San Francisco's 'CAREN Act,' making racially biased 911 noem onwettig, is 'n stap nader daaraan om 'n wet te word

Dit kan binnekort onwettig wees om diskriminerend te maak, rasbevooroordeeld 911 oproepe in San Francisco.

Die “CAREN-wet” (Wees versigtig teen nie-noodgevalle in ras) was introduced in July at a San Francisco Board of Supervisors meeting by Supervisor Shamann Walton.
The ordinance is one step closer to becoming a law. Op Dinsdag, the board unanimously passed the act on first read. Next week, the bill has to be voted on again by the board, and then it will be sent to Mayor London Breed to sign.
The ordinance’s name is a twist on “Karen,” the name social media gives people making racially biased 911 oproepe.
    And it’s not justKaren.There are also names like “Becky,” which has also come to symbolize a stereotype of whiteness. En “Susan.” En “Chad.
    Die “CAREN-wet” has been met with support and opposition since it was proposed. Several residents wrote letters to the board urging them to reconsider renaming the ordinance, citing it is sexist and targets people with the name ofKaren.
    The name of the act places a target on my name as a racist and I am not,” one resident wrote in a letter to the board. “By associating the name ‘Carenor anyone elses name with such a law, really is offensive.
    I do not have objection to this act; the issue it is trying to address is wrong,” wrote another resident. ” I do strongly object to the the name. The insensitive choice of many people to use the name Karen as a general purpose term of disapproval for middle age white women needs to stop.
    The ordinance is similar to the statewide AB 1550 rekening introduced by California Assemblyman Rob Bonta, making it unlawful and accountable for a caller tofabricate false racially biased emergency reports.”.
    Using 911 as a tool for your prejudice towards marginalized communities is unjust and wrong!” Bonta getwiet.
    Racially motivated 911 oproepe aren’t a new occurrence across the country, in spite of a recent uptick following the death of George Floyd, an unarmed black man killed in police custody in Minneapolis.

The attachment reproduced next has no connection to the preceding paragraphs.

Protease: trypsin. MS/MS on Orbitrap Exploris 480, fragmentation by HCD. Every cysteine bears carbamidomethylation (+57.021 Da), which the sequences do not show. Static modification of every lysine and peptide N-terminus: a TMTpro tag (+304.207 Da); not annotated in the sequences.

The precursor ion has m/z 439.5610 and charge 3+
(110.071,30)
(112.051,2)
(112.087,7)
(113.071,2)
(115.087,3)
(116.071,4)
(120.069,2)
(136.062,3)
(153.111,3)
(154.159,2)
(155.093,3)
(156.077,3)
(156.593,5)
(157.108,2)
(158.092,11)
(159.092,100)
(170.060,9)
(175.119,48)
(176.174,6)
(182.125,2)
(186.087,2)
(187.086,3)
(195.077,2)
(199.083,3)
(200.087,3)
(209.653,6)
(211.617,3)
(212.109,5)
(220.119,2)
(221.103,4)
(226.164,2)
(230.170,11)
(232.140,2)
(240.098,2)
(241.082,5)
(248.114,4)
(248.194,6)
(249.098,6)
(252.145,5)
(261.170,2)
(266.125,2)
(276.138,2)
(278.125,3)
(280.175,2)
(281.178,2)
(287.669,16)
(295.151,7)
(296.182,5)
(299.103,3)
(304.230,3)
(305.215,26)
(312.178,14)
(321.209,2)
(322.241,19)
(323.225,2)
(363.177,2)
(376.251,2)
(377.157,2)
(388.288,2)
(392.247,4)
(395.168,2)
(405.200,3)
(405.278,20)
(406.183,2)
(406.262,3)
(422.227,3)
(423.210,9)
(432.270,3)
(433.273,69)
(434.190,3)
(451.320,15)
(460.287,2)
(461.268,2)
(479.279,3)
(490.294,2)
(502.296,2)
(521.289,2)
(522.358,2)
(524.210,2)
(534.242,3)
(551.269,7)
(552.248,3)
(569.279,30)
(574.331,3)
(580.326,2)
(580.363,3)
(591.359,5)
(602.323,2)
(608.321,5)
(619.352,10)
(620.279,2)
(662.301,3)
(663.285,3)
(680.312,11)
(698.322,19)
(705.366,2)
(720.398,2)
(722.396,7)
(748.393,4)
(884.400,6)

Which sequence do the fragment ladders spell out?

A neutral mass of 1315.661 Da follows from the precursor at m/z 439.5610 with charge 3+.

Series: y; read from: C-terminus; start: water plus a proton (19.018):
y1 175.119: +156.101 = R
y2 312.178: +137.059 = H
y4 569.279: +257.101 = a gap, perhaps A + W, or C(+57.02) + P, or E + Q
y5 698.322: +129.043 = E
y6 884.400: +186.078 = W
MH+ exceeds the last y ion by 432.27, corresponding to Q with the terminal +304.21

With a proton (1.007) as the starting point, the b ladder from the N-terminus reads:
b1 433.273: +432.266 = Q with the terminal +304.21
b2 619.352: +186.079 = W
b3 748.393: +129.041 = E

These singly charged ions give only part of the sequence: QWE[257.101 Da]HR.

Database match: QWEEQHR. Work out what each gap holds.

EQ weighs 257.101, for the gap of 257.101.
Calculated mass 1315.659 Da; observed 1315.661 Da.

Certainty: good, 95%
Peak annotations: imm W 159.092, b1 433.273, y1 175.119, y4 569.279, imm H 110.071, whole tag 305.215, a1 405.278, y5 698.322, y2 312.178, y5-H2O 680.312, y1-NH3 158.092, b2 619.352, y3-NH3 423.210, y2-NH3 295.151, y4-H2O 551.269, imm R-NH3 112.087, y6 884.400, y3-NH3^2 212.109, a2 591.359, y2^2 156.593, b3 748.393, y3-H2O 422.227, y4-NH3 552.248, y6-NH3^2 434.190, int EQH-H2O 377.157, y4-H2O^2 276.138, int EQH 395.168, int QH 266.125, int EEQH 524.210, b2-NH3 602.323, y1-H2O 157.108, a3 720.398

Vroeër hierdie somer, a White hotel employee in North Carolina called the police on a guest, a Black woman and her children, wie was using the hotel’s swimming pool. And in May, a White woman called 911 on a Black man who was birdwatching in New York’s Central Park.
    Bonta said the intent of AB 1550 isn’t to discourage Californians in real danger from calling 911.
    This bill could protect millions of Californians from becoming targets of hate and prevent the weaponization of our law enforcement against communities of color,” he said in an online release.
    Racist false reports put people in danger and waste resources,” the ordinance’s co-author, Supervisor Matt Haney, getwiet.
    Though making a false police report is a misdemeanor or felony offense in many states, including California, accountability is lacking for making racially biased calls to law enforcement.
    Other cities have already begun the process to pass similar legislation.
    Los Angeles City Councilman Curren Price introduced a similar motion to the City Council in June exploringcriminal penalties, rights of victims to bring private civil actions and cost recovery by the City,” hy getwiet.
      In 2019, the City Commission in Grand Rapids, Michigan, held a public hearing on aproposed human rights ordinancecriminalizing racially motivated calls to 911 with a fine of up to $ 500.
      In 2018, former New York state Sen. Jesse Hamilton proposed a bill after a woman called 911 on him for campaigning, that would require the local district attorney to investigate these incidents as hate crimes. If the calls were deemed racially motivated, a number of consequences such as fines, sensitivity training or jail time would be issued.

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